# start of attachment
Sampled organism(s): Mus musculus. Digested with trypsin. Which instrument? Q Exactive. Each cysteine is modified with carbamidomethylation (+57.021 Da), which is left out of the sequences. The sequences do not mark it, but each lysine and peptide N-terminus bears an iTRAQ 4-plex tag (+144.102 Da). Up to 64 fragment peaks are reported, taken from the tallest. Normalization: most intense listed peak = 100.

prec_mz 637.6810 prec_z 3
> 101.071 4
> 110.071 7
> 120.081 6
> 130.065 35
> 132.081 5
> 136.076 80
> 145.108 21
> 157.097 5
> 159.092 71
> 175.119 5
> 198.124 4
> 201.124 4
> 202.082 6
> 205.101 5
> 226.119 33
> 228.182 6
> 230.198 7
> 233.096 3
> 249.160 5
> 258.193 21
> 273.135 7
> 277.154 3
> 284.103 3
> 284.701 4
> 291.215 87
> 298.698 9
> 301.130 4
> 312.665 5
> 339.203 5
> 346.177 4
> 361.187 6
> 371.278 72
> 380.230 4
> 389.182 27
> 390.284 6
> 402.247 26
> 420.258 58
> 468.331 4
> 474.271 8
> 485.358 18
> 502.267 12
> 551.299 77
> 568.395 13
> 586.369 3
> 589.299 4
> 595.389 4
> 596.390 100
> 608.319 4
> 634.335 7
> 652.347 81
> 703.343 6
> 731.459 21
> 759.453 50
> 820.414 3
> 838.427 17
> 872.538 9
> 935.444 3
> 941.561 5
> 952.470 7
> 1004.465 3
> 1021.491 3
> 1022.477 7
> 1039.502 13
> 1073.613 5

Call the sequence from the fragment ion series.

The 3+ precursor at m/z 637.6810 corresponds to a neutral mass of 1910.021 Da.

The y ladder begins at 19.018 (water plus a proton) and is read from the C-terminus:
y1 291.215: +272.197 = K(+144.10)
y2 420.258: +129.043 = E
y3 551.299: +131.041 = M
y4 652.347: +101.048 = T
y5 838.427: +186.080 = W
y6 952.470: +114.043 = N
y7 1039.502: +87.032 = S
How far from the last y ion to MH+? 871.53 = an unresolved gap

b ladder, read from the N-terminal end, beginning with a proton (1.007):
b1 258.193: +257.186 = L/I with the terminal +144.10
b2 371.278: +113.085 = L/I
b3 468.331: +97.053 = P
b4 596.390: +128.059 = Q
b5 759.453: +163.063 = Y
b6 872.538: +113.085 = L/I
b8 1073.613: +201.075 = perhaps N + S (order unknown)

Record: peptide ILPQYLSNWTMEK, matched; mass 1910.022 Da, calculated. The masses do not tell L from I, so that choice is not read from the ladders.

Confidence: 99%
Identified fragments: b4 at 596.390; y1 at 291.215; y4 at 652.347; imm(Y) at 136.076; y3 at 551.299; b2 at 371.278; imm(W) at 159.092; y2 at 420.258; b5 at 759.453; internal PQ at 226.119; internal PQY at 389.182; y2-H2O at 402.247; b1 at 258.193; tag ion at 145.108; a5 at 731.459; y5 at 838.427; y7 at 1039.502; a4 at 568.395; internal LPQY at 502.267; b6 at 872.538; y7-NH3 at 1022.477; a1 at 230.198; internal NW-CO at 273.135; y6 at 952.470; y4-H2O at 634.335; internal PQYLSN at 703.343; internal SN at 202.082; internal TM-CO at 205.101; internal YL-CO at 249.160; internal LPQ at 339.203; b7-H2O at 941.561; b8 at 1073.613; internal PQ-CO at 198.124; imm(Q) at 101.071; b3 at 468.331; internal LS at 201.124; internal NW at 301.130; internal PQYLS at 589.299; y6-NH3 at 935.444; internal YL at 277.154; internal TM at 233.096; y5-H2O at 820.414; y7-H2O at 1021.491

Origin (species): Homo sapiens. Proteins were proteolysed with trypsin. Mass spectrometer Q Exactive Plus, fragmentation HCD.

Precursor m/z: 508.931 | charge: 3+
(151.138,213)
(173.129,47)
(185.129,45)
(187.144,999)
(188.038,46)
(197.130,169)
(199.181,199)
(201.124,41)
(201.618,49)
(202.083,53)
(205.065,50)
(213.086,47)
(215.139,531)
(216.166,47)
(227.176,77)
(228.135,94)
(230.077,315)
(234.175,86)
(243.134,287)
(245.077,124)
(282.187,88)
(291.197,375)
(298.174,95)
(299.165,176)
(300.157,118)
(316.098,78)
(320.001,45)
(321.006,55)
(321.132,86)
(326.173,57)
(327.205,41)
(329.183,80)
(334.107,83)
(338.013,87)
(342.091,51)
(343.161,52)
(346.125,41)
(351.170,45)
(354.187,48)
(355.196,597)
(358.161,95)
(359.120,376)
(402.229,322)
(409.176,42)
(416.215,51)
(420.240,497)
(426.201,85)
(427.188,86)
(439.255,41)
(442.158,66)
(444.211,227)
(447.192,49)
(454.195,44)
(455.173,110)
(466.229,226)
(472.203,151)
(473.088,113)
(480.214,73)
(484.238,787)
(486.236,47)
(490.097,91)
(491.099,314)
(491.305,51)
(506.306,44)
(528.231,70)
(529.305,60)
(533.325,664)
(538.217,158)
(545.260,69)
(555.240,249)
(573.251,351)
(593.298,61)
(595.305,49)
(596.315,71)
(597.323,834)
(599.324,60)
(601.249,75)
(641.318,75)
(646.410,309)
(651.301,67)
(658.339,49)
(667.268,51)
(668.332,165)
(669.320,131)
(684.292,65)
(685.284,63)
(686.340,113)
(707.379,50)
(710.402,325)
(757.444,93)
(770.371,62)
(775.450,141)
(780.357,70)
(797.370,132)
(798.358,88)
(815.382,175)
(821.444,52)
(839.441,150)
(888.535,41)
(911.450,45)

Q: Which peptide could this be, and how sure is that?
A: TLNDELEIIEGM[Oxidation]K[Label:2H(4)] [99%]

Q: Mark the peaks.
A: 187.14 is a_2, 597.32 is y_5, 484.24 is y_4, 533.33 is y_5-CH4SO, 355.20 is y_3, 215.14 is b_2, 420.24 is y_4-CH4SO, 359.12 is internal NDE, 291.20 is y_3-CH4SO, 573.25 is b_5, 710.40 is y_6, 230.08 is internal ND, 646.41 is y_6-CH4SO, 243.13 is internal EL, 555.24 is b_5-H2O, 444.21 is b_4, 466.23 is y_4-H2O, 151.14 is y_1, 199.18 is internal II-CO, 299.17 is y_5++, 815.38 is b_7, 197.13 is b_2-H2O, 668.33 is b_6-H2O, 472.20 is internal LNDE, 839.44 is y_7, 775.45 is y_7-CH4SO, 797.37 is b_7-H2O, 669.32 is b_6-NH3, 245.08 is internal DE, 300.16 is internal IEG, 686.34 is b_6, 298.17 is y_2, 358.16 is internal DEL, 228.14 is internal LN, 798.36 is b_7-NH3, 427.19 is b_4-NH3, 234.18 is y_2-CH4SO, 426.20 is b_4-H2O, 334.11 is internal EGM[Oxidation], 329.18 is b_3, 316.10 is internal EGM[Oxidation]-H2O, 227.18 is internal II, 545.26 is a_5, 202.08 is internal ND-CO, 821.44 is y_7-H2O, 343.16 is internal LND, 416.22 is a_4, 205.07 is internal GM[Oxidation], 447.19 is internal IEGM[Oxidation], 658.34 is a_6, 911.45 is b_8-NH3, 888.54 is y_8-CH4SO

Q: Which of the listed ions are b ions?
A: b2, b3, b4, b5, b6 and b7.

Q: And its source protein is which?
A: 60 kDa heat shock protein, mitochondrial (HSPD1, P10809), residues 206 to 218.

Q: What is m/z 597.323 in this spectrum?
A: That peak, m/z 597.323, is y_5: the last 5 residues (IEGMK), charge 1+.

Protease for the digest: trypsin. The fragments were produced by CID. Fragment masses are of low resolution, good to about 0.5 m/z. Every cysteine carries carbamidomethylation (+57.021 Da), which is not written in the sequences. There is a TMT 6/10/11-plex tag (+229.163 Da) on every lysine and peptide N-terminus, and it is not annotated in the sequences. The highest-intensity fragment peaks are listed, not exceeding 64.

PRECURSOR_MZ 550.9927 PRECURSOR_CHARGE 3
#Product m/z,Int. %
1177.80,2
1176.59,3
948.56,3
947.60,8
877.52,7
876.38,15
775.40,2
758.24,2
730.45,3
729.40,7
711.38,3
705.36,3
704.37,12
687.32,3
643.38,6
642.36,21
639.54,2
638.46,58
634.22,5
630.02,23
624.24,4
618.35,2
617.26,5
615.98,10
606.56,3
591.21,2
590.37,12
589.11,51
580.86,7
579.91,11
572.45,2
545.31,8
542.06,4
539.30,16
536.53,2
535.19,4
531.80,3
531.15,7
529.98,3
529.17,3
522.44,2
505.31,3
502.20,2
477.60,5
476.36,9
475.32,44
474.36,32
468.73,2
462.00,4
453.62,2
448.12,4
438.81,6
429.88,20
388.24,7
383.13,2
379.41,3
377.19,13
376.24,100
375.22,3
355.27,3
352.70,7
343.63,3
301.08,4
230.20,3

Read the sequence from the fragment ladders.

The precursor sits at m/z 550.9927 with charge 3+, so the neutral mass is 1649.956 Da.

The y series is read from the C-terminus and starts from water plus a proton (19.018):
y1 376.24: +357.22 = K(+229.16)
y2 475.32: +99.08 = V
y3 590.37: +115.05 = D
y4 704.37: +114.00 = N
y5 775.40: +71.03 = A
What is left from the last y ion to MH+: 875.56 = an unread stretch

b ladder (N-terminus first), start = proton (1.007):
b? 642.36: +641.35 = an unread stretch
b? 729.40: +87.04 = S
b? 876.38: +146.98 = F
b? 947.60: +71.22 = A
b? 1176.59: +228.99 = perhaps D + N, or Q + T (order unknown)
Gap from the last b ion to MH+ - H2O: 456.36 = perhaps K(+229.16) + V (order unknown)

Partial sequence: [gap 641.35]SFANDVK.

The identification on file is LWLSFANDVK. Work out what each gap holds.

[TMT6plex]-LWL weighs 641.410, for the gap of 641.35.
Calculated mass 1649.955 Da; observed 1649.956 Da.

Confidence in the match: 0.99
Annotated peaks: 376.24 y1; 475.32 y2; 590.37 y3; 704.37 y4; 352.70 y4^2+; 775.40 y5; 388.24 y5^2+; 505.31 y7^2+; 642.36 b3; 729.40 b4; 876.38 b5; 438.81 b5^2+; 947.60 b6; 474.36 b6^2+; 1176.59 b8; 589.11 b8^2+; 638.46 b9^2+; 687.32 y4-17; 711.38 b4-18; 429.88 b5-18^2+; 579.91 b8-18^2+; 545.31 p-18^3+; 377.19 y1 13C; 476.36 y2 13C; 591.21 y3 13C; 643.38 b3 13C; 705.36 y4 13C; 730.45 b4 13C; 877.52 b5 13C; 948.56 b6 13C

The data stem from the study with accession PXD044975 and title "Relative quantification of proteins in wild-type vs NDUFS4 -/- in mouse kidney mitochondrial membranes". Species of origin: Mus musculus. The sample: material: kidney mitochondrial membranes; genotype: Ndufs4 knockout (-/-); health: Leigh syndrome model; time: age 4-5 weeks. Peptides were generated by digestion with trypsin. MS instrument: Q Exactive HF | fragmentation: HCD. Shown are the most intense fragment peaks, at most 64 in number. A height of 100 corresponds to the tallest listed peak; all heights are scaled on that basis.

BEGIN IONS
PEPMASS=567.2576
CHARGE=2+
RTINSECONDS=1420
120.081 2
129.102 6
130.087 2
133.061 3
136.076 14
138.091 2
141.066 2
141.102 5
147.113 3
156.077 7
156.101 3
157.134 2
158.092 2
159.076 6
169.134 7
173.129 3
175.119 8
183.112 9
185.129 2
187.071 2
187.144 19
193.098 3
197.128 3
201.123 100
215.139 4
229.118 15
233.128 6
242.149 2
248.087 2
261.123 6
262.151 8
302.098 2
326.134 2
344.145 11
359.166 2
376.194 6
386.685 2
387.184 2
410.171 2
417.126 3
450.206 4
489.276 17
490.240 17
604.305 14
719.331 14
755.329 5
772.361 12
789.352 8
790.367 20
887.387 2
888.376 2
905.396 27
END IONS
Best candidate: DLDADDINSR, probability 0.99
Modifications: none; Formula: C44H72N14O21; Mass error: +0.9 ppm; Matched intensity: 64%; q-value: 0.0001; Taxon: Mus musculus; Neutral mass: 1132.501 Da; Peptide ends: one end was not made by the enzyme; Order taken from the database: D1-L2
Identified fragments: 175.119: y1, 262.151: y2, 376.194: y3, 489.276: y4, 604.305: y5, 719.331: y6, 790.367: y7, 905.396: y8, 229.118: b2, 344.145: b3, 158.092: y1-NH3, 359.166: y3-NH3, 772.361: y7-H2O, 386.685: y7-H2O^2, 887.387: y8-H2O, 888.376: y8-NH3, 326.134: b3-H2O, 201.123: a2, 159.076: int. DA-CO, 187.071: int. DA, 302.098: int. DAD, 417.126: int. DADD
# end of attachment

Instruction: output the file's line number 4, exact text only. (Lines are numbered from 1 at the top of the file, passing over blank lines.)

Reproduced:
> 110.071 7